4 reasons I’d still buy National Grid shares in a heartbeat despite the recent wobble!

As National Grid shares plunged on the news of a right issue, I’m not flinching, and reckon it’s a top tier stock to buy for my income portfolio.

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It wasn’t a huge surprise to see National Grid (LSE: NG.) shares plunge last month when the company announced a rights issue worth £7bn. The rebasing of dividends and diluting existing shareholders went down like a lead balloon.

Let me break down why I’d still buy some shares as soon as I can.

What’s happened?

To put it in simple terms, the £7bn rights issue means existing shares are being diluted to raise funds. To add to this news, the dividend is being rebased, which isn’t exactly good news for income investors.

The new funds will help National Grid to move with the times and invest in renewable energy alternatives as the world looks to go green and move away from traditional fossil fuels.

When I’ve previously thought about the risks involved with buying National Grid shares, this was one of my gripes. Investment in infrastructure, and for the transition to renewable energy, was always going to be significant. So there was always a chance shareholder value was going to be dented. There’s a chance it could happen again down the line, too, so I’ll keep an eye on that as well.

Another risk is the fact that due to regulation and its monopoly, dividends could come under further pressure. This could happen if the government were to intervene and curb payout levels.

Fab four!

I still think there’s plenty of meat on the bones that makes National Grid a tempting dividend stock.

  1. Defensive operations. I’ve always viewed energy firms as defensive due to their necessity. No matter the economic outlook, we all need power. As National Grid controls the whole network, it’s not like buying a utility stock like Centrica or SSE, for example.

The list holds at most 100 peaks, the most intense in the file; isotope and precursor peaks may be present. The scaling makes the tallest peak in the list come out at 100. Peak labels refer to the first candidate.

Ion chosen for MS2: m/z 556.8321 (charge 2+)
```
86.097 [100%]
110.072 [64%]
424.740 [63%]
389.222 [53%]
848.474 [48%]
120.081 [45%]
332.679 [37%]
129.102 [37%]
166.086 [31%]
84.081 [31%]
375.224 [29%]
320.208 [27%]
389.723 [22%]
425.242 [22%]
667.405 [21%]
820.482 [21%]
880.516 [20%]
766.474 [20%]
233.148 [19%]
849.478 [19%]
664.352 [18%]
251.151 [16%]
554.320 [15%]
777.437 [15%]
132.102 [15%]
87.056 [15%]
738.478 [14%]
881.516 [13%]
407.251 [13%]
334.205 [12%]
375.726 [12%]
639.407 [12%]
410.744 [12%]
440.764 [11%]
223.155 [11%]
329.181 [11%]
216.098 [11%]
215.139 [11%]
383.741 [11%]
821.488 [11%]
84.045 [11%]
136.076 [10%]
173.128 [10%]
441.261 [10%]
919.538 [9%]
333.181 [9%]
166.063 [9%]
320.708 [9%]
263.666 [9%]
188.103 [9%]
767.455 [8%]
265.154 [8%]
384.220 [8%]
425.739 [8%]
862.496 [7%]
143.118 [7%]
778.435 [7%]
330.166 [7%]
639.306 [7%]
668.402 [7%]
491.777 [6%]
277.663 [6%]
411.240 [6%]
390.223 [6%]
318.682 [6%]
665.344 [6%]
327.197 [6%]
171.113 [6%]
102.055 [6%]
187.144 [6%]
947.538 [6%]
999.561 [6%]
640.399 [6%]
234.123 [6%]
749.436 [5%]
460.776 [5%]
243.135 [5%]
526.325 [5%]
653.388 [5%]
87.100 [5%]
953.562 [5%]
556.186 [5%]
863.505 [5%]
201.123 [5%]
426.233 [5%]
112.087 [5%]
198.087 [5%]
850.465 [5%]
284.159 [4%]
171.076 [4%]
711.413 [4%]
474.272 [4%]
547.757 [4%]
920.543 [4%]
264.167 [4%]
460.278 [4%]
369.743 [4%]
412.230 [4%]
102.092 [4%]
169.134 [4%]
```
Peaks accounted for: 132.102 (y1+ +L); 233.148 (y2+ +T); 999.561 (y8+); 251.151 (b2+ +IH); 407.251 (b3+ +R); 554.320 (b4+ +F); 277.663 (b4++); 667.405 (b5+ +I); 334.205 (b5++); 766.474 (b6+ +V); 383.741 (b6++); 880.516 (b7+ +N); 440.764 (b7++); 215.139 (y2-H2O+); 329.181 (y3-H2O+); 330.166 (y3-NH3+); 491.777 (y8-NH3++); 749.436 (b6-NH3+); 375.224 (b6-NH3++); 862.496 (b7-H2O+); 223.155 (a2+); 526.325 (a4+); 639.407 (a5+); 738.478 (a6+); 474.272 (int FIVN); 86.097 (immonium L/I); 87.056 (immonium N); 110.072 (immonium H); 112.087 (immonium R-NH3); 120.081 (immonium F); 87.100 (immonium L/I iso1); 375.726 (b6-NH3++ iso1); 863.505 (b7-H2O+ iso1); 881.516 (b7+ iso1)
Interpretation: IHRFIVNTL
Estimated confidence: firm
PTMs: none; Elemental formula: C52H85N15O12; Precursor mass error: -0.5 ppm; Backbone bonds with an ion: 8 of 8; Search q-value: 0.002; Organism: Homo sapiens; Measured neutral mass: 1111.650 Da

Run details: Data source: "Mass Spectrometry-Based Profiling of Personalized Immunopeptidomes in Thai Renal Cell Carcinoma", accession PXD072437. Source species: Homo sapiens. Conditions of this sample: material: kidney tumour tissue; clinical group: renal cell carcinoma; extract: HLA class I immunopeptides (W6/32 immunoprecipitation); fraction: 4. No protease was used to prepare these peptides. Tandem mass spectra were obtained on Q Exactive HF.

2. Monopoly. National Grid is the only game in town, and it makes sure everyone in the country has power. Plus, as the business is regulated, it gives investors earnings visibility as well as level of safety too.
  3. Above average dividend yield. The word ‘rebasing’ is like nails on a chalkboard for income investors. However, the forward dividend yield for National Grid is still higher than the FTSE 100 average of 3.8%. This comes in at 5.6%, 5.7%, and 5.8% for the next three fiscal years.
  4. Valuation. As mentioned earlier, I’ve been looking for a better entry point. The shares dropping have provided me with just that. The shares currently trade on a price-to-earnings ratio of 12, which is a tad higher than the FTSE 100 average of 11. More tellingly, the average P/E ratio for the stock over the past five years is closer to 19. There’s still some value to be had here, if you ask me.

Continued heavy investment into the green energy revolution threatens National Grid shares and investment viability. However, I reckon the pros outweigh the cons by some distance. This makes the stock a no-brainer buy for me and my holdings.

I’d love to pick up some shares as soon as I have some investable cash.

Should you invest, the value of your investment may rise or fall and your capital is at risk. Before investing, your individual circumstances should be assessed. Consider taking independent financial advice.

Sumayya Mansoor has no position in any of the shares mentioned. The Motley Fool UK has no position in any of the shares mentioned. Views expressed on the companies mentioned in this article are those of the writer and therefore may differ from the official recommendations we make in our subscription services such as Share Advisor, Hidden Winners and Pro. Here at The Motley Fool we believe that considering a diverse range of insights makes us better investors.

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